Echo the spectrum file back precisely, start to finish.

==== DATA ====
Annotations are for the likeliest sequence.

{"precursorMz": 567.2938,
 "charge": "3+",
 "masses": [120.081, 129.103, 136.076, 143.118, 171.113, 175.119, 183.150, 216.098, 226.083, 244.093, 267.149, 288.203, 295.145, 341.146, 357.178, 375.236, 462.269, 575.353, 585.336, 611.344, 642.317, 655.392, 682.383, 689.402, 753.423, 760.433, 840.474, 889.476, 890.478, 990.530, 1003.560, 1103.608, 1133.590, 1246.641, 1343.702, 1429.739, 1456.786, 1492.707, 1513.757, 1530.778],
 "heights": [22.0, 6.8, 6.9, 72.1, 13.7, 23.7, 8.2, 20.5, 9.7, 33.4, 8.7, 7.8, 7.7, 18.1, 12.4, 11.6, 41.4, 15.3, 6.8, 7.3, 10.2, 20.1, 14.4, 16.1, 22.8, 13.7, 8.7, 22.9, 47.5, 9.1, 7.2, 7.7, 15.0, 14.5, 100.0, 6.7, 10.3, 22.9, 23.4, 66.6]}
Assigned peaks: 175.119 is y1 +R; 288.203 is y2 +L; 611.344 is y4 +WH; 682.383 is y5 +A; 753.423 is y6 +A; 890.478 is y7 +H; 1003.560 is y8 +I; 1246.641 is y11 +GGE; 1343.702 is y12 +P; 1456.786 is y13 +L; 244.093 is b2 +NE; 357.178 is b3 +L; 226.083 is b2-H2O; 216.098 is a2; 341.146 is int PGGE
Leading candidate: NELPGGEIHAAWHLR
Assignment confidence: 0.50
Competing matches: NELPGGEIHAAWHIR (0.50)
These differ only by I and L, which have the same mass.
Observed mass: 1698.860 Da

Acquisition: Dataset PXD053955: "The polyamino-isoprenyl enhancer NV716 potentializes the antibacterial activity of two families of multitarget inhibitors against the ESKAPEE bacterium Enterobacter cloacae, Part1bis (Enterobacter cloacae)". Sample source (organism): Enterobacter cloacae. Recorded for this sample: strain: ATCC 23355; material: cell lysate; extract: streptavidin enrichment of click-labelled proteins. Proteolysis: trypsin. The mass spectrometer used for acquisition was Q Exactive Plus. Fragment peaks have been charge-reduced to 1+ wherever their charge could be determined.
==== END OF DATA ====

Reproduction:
Annotations are for the likeliest sequence.

{"precursorMz": 567.2938,
 "charge": "3+",
 "masses": [120.081, 129.103, 136.076, 143.118, 171.113, 175.119, 183.150, 216.098, 226.083, 244.093, 267.149, 288.203, 295.145, 341.146, 357.178, 375.236, 462.269, 575.353, 585.336, 611.344, 642.317, 655.392, 682.383, 689.402, 753.423, 760.433, 840.474, 889.476, 890.478, 990.530, 1003.560, 1103.608, 1133.590, 1246.641, 1343.702, 1429.739, 1456.786, 1492.707, 1513.757, 1530.778],
 "heights": [22.0, 6.8, 6.9, 72.1, 13.7, 23.7, 8.2, 20.5, 9.7, 33.4, 8.7, 7.8, 7.7, 18.1, 12.4, 11.6, 41.4, 15.3, 6.8, 7.3, 10.2, 20.1, 14.4, 16.1, 22.8, 13.7, 8.7, 22.9, 47.5, 9.1, 7.2, 7.7, 15.0, 14.5, 100.0, 6.7, 10.3, 22.9, 23.4, 66.6]}
Assigned peaks: 175.119 is y1 +R; 288.203 is y2 +L; 611.344 is y4 +WH; 682.383 is y5 +A; 753.423 is y6 +A; 890.478 is y7 +H; 1003.560 is y8 +I; 1246.641 is y11 +GGE; 1343.702 is y12 +P; 1456.786 is y13 +L; 244.093 is b2 +NE; 357.178 is b3 +L; 226.083 is b2-H2O; 216.098 is a2; 341.146 is int PGGE
Leading candidate: NELPGGEIHAAWHLR
Assignment confidence: 0.50
Competing matches: NELPGGEIHAAWHIR (0.50)
These differ only by I and L, which have the same mass.
Observed mass: 1698.860 Da

Acquisition: Dataset PXD053955: "The polyamino-isoprenyl enhancer NV716 potentializes the antibacterial activity of two families of multitarget inhibitors against the ESKAPEE bacterium Enterobacter cloacae, Part1bis (Enterobacter cloacae)". Sample source (organism): Enterobacter cloacae. Recorded for this sample: strain: ATCC 23355; material: cell lysate; extract: streptavidin enrichment of click-labelled proteins. Proteolysis: trypsin. The mass spectrometer used for acquisition was Q Exactive Plus. Fragment peaks have been charge-reduced to 1+ wherever their charge could be determined.